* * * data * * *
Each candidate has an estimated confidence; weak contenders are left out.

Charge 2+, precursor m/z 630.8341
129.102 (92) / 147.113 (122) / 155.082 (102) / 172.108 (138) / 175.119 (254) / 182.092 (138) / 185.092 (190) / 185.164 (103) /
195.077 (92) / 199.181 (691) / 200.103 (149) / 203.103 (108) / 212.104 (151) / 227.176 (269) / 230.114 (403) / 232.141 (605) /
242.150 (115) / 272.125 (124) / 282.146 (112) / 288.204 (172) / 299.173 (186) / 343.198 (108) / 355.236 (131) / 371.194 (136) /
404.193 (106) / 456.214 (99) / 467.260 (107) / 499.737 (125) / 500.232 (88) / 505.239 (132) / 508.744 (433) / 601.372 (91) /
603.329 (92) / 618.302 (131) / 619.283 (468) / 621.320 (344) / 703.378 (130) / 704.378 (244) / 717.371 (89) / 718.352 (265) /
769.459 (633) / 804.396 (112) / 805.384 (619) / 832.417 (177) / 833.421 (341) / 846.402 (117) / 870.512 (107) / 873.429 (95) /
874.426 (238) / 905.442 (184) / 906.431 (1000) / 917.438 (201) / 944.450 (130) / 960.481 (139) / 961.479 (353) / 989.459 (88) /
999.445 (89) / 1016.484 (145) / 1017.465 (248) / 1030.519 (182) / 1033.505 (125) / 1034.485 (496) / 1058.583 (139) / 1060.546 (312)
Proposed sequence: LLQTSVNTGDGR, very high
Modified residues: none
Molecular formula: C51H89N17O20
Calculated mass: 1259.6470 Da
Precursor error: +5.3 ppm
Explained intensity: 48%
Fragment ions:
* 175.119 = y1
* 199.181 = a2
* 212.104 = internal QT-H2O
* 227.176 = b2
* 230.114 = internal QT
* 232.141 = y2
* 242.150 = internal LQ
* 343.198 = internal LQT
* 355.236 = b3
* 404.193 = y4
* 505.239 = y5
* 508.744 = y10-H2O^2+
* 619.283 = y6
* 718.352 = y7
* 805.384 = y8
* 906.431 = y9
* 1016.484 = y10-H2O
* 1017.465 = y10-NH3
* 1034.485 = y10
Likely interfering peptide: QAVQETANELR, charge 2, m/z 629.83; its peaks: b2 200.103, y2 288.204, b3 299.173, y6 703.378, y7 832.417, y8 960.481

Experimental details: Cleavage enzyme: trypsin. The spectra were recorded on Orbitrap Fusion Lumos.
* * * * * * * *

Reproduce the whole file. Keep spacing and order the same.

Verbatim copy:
Each candidate has an estimated confidence; weak contenders are left out.

Charge 2+, precursor m/z 630.8341
129.102 (92) / 147.113 (122) / 155.082 (102) / 172.108 (138) / 175.119 (254) / 182.092 (138) / 185.092 (190) / 185.164 (103) /
195.077 (92) / 199.181 (691) / 200.103 (149) / 203.103 (108) / 212.104 (151) / 227.176 (269) / 230.114 (403) / 232.141 (605) /
242.150 (115) / 272.125 (124) / 282.146 (112) / 288.204 (172) / 299.173 (186) / 343.198 (108) / 355.236 (131) / 371.194 (136) /
404.193 (106) / 456.214 (99) / 467.260 (107) / 499.737 (125) / 500.232 (88) / 505.239 (132) / 508.744 (433) / 601.372 (91) /
603.329 (92) / 618.302 (131) / 619.283 (468) / 621.320 (344) / 703.378 (130) / 704.378 (244) / 717.371 (89) / 718.352 (265) /
769.459 (633) / 804.396 (112) / 805.384 (619) / 832.417 (177) / 833.421 (341) / 846.402 (117) / 870.512 (107) / 873.429 (95) /
874.426 (238) / 905.442 (184) / 906.431 (1000) / 917.438 (201) / 944.450 (130) / 960.481 (139) / 961.479 (353) / 989.459 (88) /
999.445 (89) / 1016.484 (145) / 1017.465 (248) / 1030.519 (182) / 1033.505 (125) / 1034.485 (496) / 1058.583 (139) / 1060.546 (312)
Proposed sequence: LLQTSVNTGDGR, very high
Modified residues: none
Molecular formula: C51H89N17O20
Calculated mass: 1259.6470 Da
Precursor error: +5.3 ppm
Explained intensity: 48%
Fragment ions:
* 175.119 = y1
* 199.181 = a2
* 212.104 = internal QT-H2O
* 227.176 = b2
* 230.114 = internal QT
* 232.141 = y2
* 242.150 = internal LQ
* 343.198 = internal LQT
* 355.236 = b3
* 404.193 = y4
* 505.239 = y5
* 508.744 = y10-H2O^2+
* 619.283 = y6
* 718.352 = y7
* 805.384 = y8
* 906.431 = y9
* 1016.484 = y10-H2O
* 1017.465 = y10-NH3
* 1034.485 = y10
Likely interfering peptide: QAVQETANELR, charge 2, m/z 629.83; its peaks: b2 200.103, y2 288.204, b3 299.173, y6 703.378, y7 832.417, y8 960.481

Experimental details: Cleavage enzyme: trypsin. The spectra were recorded on Orbitrap Fusion Lumos.